In her eight years running the school’s library, Overton, 40, has learned a lot about dealing with teenagers growing up in one of the poorest urban areas of the country. She is a small woman – so short that she can barely be seen behind the counter in the library. She wears her blond hair cropped short and her mouth is lined at the corners, forming what looks like a permanent smirk. Her language is casual; even strangers are often called sometimes called “dude.” But her approach to her work is serious. She reads the books that students check out the most, thin ones with big letters written for young adults and describes her favorites as “cool.” If there’s a book that Overton really likes, she talks about it without stopping for breath. And she can be critical of popular work that she feels has little value, like the vampire trend in young adult literature, which she considers just plain “boring.”
On Overton’s right wrist is a colorful tattoo that could be easily mistaken for a bracelet. The tattoo was inspired by the children’s novel “The Little Prince.” It depicts in cartoon, on one side of her wrist, what looks to be a hat. Only when she shows her palm can one see that it is actually an elephant, swallowed whole by a boa constrictor. Overton said the dual images, hidden on one side and exposed on the other, were used by a character in the book to determine whether those around him had the imagination of a child or the pragmatism of an adult.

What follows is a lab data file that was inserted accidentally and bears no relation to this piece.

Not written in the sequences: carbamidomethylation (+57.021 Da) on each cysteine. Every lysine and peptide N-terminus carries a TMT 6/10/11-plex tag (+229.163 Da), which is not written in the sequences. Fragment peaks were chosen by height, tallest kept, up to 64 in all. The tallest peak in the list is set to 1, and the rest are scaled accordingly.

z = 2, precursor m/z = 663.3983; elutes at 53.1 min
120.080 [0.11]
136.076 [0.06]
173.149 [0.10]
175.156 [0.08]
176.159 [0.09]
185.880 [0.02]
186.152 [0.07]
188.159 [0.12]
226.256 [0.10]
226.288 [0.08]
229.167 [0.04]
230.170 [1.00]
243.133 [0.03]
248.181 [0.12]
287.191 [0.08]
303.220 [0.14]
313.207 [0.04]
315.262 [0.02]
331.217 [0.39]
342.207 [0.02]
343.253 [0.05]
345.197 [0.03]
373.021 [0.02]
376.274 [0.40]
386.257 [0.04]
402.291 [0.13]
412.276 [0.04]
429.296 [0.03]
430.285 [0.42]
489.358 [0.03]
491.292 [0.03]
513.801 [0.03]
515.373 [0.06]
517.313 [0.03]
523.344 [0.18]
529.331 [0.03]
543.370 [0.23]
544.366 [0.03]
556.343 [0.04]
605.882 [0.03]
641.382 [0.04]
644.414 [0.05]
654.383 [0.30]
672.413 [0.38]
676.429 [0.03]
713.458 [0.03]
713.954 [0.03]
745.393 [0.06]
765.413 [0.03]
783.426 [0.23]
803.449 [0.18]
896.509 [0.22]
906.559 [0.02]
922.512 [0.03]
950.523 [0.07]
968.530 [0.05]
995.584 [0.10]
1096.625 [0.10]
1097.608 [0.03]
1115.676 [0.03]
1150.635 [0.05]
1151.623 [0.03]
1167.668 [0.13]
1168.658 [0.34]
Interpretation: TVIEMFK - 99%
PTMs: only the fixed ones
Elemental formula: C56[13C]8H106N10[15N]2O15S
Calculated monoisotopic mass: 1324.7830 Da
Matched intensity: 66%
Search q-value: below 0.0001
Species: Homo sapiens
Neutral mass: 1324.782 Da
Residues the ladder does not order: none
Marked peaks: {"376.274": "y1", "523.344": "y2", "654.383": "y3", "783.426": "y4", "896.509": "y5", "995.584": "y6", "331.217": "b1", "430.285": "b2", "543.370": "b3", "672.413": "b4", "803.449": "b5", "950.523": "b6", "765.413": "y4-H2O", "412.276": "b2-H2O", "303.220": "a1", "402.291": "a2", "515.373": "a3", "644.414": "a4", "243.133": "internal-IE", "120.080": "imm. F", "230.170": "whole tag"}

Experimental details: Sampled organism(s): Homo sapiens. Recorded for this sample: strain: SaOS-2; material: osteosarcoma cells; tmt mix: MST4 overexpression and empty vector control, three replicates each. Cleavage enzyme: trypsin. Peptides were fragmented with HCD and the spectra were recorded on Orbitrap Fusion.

Principal Anna Hall encouraged Overton to apply to be the school’s librarian eight years ago when Hall was still a teacher. “We stole Kelly from the public library,” said Hall. “In our very first year, she came to present at a book talk. She was working at the Mott Haven library not very far away and she was so good that I left my classroom to talk to the [then] principal and said ‘You need to hire that woman’.” The decision turned out to be critical to the future of the school.